I also took along many packets of gluten free organic tamari to use in lieu of soy sauce (soy sauce is traditionally brewed with wheat) for sushi and sashimi. Amazon sells it – 12 boxes of 20 individual packets each for around $40. Those 240 packets will last you a good long time. That the tamari contains no GMO anything in addition to being GF is a big plus. See http://www.amazon.com/Organic-Gluten-free-Non-GMO-Tamari-Packages/dp/B003FSX1X2
KANJI FOR GLUTEN-CONTAINING INGREDIENTS AND FOODS
It may also be helpful for you to be able to recognize the kanji characters for things you can’t eat if you’re avoiding gluten – translations thanks to an online English-to-Japanese translating site:
Wheat Flour: 麦粉
Soy Sauce: 醤油 , 正油 , むらさ
Miso: 味噌 (most probably contains gluten)
Tempura: 天婦羅 (most probably made with wheat flour)
MAKING JAPANESE FOOD GLUTEN FREE
While there, I became aware that I could have eaten much more broadly in Japan if a few easy substitutions had been made.
After some days on my own in Kyoto (during their spectacular cherry blossom time), I met up with my small group for a 12-day tour part of my Geographic Expeditions group for a 12-day tour called Journey Through Ancient Japan with Don George. We spent some days in and around Kyoto then continued on to rural Shikoku Island to the south.
Don George is a seasoned travel writer and everything you’d want in a traveling companion and guide – knowledgeable, smart, funny, generous, open to people and experiences, and fluent in spoken Japanese.
Akihiro Kasagi, who’s from Kobe and is a Government Certified Tour Guide based in Kyoto, was our excellent local guide for the whole trip.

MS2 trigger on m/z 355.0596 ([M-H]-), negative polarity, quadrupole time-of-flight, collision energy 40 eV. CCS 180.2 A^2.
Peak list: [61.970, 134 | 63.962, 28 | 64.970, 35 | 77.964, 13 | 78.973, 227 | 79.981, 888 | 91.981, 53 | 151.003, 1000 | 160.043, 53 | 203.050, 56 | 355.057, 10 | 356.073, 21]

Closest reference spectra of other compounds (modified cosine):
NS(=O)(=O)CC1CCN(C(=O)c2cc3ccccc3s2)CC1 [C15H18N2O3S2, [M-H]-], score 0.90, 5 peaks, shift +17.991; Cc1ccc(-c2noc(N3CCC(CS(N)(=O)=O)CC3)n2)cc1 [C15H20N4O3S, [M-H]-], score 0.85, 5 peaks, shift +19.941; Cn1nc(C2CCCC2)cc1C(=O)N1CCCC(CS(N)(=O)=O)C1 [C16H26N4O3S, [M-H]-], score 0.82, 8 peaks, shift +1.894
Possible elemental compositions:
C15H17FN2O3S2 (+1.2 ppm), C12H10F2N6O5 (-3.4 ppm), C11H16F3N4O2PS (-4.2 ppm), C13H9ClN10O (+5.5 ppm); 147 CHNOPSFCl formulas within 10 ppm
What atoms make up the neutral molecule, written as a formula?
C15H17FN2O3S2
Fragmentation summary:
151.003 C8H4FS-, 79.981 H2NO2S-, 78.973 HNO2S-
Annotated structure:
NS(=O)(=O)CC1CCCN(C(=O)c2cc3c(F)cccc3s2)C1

When I signed up for the trip, I asked GeoEx if gluten free eating in Japan would be possible. They checked, said yes and I was well taken care of by Hiro. When we stopped for snacks along the road, he read the labels of numerous packages of mochi sweets to tell me which were wheat flour-free so were safe for me to eat. Mochi is made from sweet, glutinous rice so I’d never even thought they might contain gluten. He also arranged for excellent and interesting GF substitutions at our various hotels, ryokans and restaurants, sometimes sending a small dish back to the kitchen to be exchanged for another dish I could eat. I learned much about Japanese food from him.
One of the most enjoyable places we stayed was an informal, family-oriented eco-resort called Kaiyu on the semi-tropical south west side of Shikoku Island. It’s near scenic Cape Ashizuri and has its own onsen (hot springs bath) overlooking Ooki Beach on a lovely section of the Pacific Ocean.
Kaiyu-Inn is run by a charming couple, Mitsuhiro and Tae Okada. Mitsu builds the hotel’s furniture and stokes the onsen’s furnace with recycled wood. Tae is an inventive, natural cook who turns local organic produce and fish into gorgeous food for her family and the hotel’s guests.
There were a number of delicious-looking dishes Tae served that contained soy sauce or dashi so I couldn’t try them. As our GeoEx group was leaving, she asked me what I can eat. At the time, I couldn’t think of a short answer that would be relevant to her so said something vague – and have been thinking of a better, fuller answer ever since.
Here it is, geared for Tae’s Japanese cooking:
Use gluten free tamari in place of soy sauce (it’s readily available in Japan) and tastes just like soy sauce).
Substitute rice flour for wheat flour in dishes like tempura.
Use a gluten free miso (ie, a miso made with rice (kome or genmai), buckwheat (sobamugi), or millet (kibi) instead of one made with gluten-containing barley (mugi ortsubu), wheat (tsubu) or rye (hadakamugi).
Check the ingredients lists for other ready made sauces and products to make sure they don’t contain wheat, barley or rye.
I don’t think these changes would sacrifice any of the inventiveness and yummy taste of Tae’s – or anyone’s – delicious cooking.
Brown, A. (2012). Gluten Sensitivity: Problems of an Emerging Condition Separate from Celiac Disease. Expert Review of Gastroenterology and Hepatology, 6:1, 43-55. See MedScape: http://www.medscape.com/viewarticle/757916_5
During my recent trip to Japan, I noticed many people of all ages wearing surgical masks to screen out spring pollens and lower their chances of catching airborne viruses – and wondered if the heavy consumption of gluten in wheat and wheat-based products in the Japanese diet has been a significant factor in weakening people’s immune systems, making them more sensitive to pollens and contagious illnesses.